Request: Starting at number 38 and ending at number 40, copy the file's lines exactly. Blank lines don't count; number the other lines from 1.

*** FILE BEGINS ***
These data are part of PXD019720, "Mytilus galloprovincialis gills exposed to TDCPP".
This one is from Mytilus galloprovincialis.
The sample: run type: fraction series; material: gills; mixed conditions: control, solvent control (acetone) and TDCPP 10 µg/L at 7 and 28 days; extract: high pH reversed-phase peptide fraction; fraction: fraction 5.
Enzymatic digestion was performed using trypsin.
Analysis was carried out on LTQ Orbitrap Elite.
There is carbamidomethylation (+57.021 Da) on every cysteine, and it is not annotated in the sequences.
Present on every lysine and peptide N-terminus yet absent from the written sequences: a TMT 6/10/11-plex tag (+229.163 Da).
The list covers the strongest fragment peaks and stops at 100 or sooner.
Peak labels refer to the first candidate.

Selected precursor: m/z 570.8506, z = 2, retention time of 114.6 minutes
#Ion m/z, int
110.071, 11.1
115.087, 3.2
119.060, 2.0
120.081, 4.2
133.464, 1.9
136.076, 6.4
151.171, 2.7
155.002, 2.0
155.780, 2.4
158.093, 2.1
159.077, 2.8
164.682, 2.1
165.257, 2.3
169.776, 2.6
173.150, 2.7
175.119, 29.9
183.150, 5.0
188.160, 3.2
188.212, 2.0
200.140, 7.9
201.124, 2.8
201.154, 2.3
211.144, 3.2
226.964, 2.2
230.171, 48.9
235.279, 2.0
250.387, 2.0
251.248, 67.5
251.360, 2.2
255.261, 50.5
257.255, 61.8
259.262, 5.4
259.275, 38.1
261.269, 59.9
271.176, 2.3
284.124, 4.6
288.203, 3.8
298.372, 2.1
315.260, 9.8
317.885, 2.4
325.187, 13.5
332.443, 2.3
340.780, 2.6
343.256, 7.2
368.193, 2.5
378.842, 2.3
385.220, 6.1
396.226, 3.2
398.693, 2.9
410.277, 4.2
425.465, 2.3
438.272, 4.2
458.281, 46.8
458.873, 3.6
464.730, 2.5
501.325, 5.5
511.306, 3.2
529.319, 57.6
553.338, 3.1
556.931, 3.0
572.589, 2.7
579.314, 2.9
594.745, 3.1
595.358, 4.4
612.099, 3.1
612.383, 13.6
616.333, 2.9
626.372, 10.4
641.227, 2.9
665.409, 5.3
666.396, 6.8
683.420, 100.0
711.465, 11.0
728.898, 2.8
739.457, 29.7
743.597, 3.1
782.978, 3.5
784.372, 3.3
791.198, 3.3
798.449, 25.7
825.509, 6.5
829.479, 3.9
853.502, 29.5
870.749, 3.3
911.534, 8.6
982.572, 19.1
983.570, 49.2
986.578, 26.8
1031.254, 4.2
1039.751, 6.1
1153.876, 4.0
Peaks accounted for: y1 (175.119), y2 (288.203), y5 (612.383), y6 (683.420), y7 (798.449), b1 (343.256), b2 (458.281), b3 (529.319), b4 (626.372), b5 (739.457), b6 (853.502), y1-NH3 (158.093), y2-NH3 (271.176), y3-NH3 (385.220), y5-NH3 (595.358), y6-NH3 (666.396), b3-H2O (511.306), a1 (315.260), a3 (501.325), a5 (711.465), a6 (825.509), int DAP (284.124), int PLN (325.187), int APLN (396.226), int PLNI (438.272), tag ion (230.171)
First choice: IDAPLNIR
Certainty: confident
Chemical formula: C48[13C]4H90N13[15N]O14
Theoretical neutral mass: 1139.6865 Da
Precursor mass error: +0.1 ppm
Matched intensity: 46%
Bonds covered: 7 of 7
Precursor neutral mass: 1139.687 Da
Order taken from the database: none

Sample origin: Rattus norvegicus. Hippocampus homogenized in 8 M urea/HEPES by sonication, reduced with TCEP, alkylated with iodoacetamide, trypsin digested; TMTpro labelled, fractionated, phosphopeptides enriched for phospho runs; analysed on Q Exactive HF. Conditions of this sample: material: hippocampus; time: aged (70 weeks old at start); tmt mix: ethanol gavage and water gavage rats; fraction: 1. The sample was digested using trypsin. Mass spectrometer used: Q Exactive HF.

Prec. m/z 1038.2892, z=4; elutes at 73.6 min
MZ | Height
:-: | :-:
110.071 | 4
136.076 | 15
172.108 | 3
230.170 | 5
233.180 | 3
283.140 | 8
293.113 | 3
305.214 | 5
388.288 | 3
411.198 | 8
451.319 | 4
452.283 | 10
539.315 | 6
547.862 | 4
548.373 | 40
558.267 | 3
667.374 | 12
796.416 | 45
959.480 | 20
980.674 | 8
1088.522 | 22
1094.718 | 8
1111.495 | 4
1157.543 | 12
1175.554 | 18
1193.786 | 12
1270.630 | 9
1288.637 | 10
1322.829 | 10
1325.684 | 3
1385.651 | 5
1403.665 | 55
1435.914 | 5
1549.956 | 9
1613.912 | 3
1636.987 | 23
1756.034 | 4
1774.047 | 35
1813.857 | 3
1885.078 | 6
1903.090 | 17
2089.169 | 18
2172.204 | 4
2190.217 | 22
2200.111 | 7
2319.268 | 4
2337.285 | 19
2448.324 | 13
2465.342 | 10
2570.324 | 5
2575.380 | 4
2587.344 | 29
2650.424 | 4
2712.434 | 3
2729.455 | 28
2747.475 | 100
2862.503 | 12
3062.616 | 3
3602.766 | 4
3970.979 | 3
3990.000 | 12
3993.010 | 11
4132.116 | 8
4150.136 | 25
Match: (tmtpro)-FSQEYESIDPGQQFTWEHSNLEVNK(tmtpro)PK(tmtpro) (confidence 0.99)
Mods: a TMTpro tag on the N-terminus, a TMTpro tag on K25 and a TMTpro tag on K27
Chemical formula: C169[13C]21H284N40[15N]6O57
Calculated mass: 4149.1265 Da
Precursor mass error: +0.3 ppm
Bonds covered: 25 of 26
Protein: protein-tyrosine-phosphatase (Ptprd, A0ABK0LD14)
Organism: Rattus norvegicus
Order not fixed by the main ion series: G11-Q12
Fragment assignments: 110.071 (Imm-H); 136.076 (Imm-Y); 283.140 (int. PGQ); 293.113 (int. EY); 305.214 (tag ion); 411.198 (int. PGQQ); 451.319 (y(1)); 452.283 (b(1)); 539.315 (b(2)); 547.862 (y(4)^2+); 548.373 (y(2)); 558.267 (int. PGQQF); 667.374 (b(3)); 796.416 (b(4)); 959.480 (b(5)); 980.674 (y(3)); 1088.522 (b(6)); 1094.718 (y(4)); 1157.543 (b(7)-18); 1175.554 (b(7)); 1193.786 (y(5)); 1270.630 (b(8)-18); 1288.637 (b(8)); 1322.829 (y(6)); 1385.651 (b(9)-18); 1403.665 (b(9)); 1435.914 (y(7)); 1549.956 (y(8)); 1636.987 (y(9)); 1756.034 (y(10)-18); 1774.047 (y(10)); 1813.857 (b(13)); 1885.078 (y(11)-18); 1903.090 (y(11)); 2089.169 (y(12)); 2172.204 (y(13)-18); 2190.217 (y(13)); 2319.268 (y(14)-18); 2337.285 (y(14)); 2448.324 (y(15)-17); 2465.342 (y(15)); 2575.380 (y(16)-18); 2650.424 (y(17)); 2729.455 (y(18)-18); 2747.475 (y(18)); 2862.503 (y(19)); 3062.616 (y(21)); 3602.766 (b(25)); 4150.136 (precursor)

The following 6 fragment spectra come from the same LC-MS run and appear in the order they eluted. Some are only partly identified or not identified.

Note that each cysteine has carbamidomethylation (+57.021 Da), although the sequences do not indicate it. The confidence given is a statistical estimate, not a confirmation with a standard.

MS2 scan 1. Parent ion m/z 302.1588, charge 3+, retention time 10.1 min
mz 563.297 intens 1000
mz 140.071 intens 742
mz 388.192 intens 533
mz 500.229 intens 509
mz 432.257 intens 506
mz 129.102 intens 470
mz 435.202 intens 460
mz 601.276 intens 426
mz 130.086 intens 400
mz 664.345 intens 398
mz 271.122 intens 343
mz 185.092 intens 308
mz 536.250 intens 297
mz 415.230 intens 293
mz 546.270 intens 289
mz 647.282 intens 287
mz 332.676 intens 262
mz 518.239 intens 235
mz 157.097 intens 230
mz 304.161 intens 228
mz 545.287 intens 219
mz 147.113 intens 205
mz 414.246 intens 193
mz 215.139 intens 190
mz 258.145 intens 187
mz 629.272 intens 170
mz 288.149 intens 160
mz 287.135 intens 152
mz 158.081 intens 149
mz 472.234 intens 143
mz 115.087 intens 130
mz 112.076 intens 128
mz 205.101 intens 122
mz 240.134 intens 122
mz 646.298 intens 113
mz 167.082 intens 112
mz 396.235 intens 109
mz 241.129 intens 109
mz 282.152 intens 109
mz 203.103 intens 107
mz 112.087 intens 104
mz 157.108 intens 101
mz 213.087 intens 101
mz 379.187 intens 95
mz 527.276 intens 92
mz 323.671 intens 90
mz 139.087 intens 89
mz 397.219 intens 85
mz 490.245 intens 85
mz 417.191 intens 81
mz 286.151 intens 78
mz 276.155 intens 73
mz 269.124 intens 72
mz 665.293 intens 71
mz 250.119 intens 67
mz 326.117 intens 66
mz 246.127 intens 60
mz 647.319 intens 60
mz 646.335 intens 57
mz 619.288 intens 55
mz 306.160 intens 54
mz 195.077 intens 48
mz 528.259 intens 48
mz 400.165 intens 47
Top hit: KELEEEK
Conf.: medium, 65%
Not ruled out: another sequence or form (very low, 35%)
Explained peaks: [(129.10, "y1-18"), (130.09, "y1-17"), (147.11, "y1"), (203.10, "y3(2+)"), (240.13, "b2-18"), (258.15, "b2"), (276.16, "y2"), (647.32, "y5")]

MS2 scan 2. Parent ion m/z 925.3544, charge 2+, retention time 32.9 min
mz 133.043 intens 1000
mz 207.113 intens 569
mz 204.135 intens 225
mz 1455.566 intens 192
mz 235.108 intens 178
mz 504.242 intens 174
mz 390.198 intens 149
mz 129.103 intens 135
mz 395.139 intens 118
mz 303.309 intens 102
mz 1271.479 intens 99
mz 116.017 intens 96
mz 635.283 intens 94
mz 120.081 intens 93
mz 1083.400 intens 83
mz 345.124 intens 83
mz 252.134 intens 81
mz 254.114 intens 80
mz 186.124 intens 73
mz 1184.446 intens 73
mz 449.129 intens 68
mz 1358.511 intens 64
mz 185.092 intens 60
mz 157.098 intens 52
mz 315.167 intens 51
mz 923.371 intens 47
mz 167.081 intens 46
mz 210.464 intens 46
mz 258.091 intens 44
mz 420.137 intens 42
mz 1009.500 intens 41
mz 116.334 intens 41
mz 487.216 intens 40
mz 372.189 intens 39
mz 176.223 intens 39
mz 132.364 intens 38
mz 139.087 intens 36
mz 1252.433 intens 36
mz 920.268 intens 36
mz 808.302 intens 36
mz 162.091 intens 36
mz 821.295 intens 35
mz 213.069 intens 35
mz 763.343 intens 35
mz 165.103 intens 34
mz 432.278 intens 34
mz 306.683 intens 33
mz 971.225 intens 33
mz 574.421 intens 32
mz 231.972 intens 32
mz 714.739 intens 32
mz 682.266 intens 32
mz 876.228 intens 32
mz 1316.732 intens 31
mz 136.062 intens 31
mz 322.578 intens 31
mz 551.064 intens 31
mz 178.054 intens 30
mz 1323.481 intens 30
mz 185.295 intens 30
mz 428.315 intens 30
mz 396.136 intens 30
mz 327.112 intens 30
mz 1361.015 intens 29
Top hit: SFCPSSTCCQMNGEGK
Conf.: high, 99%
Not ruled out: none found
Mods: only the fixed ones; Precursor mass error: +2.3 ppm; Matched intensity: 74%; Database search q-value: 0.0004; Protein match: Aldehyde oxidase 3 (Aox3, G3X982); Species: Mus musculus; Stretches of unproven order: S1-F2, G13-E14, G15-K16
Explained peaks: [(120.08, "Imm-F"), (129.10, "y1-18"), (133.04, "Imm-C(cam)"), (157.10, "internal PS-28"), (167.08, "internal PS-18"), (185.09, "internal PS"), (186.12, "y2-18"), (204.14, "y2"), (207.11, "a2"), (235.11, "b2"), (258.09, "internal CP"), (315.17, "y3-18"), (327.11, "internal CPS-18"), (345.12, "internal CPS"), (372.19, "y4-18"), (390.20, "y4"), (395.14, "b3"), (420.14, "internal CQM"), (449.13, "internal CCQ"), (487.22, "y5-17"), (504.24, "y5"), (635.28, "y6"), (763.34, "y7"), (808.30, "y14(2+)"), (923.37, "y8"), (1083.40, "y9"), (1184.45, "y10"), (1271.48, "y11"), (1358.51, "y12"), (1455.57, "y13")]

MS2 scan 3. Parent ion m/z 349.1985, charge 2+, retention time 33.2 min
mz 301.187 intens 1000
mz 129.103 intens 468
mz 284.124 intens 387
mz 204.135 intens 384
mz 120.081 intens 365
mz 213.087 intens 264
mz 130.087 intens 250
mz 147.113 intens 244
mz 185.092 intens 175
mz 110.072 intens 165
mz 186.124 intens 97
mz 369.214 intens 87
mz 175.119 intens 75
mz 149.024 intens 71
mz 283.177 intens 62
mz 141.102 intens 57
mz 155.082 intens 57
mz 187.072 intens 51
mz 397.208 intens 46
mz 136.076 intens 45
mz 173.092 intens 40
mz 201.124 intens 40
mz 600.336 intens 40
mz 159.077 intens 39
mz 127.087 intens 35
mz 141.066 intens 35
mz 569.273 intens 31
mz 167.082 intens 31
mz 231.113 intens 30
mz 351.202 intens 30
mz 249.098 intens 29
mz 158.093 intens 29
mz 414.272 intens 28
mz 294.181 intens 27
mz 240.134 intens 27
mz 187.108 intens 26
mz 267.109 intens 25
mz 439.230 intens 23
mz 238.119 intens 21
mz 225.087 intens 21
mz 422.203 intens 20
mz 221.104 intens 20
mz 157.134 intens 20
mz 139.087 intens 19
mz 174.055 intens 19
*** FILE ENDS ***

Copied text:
250.387, 2.0
251.248, 67.5
251.360, 2.2